Friday, August 7th was Umuganura, and a holiday. Hooray. For many the day is little more than a much needed long weekend. For others the translation here would be Harvest Festival, which would be a little like describing a wedding as a party.
The colonial powers had a more in depth understanding of Umuganura than almost all of today’s Rwandans.
In 1925 they abolished the event, banishing the man who held the hereditary position of overseeing it, Gashamura Ka Rukangirashyamba, into exile, in Burundi. So concerned were they, with the symbolic potency of the ritual, that they considered Karukangirashyamba a danger to be removed, even before turning to King Musinga himself.
It was a significant act, which for the colonialists made perfect sense.
They understood well that to control Rwanda, the fabric of its society as they found it, had to be torn apart, and it was no accident that in effecting this cultural disintegration, Umuganura would be their first target.
Today, Umuganura is often compared to thanks giving in America, or a harvest festival. But giving thanks and celebrating the harvest are merely part of what constitutes Umuganura.
As much as any event, or ritual, Umuganura defined Rwanda, what it is to be Rwandan, and what is expected of every Munyarwanda, or Rwandan.
Reputedly instituted at the founding of Rwanda as a nation, by King Gihanga, the mythical founder of the Rwandan nation, it was to remind Rwandans of their unity as a people, and the importance of preserving that unity.
Each year Umuganura would be celebrated in every household in Rwanda, and at national level, led by the King from the Royal court.
Individuals, from the Batsobe clan, had the honour of organising the event at national level. Representatives of different parts of Rwandan society would gather at court, where they would present the King with the nation’s harvest in the last year.
But this was a harvest with a difference. As well as agricultural harvest, they would be livestock, usually calves, to symbolise new life, and mothers would present babies who had been born that year. In essence it was the celebration of new life, the strengthening of the Rwanda nation.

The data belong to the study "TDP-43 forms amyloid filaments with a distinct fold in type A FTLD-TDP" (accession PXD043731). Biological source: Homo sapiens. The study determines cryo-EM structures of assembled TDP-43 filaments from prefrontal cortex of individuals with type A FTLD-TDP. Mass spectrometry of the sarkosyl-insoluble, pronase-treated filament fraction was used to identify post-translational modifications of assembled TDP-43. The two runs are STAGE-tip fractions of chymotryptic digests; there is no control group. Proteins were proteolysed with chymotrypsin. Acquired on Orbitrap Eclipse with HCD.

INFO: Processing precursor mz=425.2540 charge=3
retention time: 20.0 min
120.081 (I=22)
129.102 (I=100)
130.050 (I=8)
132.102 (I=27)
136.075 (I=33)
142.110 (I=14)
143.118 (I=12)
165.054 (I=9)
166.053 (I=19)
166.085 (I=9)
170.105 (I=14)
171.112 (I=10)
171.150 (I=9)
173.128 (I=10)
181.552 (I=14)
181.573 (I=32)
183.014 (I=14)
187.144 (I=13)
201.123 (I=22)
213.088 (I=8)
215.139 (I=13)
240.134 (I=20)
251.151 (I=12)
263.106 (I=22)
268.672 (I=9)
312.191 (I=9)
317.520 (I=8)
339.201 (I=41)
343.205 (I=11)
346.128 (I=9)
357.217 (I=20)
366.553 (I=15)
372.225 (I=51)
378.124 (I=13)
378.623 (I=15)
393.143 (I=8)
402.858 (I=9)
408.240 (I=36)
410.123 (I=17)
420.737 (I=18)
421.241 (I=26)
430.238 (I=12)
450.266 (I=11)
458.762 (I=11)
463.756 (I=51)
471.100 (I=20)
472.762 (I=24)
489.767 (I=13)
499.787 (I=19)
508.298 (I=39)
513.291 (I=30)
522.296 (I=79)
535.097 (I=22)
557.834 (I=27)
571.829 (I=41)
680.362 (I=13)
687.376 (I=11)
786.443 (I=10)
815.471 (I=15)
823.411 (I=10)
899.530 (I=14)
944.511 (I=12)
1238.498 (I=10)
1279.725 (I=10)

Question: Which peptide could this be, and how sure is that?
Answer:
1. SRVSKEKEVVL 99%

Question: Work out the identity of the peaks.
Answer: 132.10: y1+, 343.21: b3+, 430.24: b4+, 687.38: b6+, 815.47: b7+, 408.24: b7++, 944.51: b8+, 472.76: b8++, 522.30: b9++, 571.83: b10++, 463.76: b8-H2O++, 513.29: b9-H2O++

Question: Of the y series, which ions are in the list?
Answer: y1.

The main agricultural produce presented at court, would be “imbuto nkuru” what Rwandans believed to be the first seeds, bequeathed to them by their ancestors, chief among which is Sorghum.
Ground sorghum would be presented to the King, and he would symbolically make “Umutsima” a dough that is a staple in the Rwanda Kitchen. He would kneel to make it in a gesture that signified his service to the nation.
After proper cooks had improved upon the King’s symbolic efforts, and made the mutsima edible, a meal would be served to the entire court. The process would be replicated in every Rwandan household, with the head of the family serving his family (and it was always a he), just as the King served the larger Rwandan family.
There then followed “igitaramo” which is more a celebration of nationhood, than a mere party. As well as the music, the dancing, some of which would choreograph Umuganura, it would also include the making of commitments for the next year, and of course to strengthen Rwanda, in its essence.
Thus, Rwandans would be reminded of who and what they are, and called upon to continue on that path.
Only on three occasions since the founding of the Rwandan nation by Gihanga, was Umuganura not celebrated, and on all these three occasions, the nation was in peril.
The first was in 14th Century, when Rwanda was attacked by the Kingdom of Bunyoro Kitara, then the most powerful Kingdom in the Great Lakes region, now one of the four major Kingdoms in modern day Uganda, including Buganda, Ankole, and Tooro.
Bunyoro occupied Rwanda for the best of four years, during which Rwanda as a nation was no more. The King led the entire nation into exile to Bunyabungo, present day Kivu.
The stay in Bunyabungo was not altogether cordial as the next disaster that befell the nation was when King Ndahiro Kyamatare was attacked by Bunyabungo, after the return to Rwanda.
The first act his son, Ruganzu did when the nation was again secured, was to bring back Umuganura.
The next disaster would be the banishment of Karukangirashyamba by European colonialists. With the erasure of Umuganura, went the unity of Rwandans.
On its return in the 1980s, it was a shell of what it was, its essence torn out. Just as independence was little more than a façade, so would be Umuganura.
And it could not be otherwise. An event that symbolised unity of Rwandans could not be, in a political system that was based on the exact opposite. So much so, that virtually the entire 20th Century history of Rwanda, was characterised by the planning and perpetration of genocides against Tutsi, culminating in the 1994 genocide, intended to wipe out every last remaining Mututsi man, woman and child. Not even those still in their mothers’ wombs were to be spared.
With the liberation of Rwanda by the forces of the Rwanda Patriotic Front (RPF)/Inkotanyi, Umuganura could once again be the remainder to Rwandans, that they are one nation, one family.
Habits die hard however. For many, it is still a “harvest festival” but, the restoration that begun post 1994 genocide against Tutsi, becomes more of its former self with every passing year, to Umuganura that the splendidly named Gashyanura Karukangirashyamba would recognise.
For more on Umuganura, tune in to Rwanda Beyond The Headlines, Sunday, 8pm, KTRadio, 96.7fm.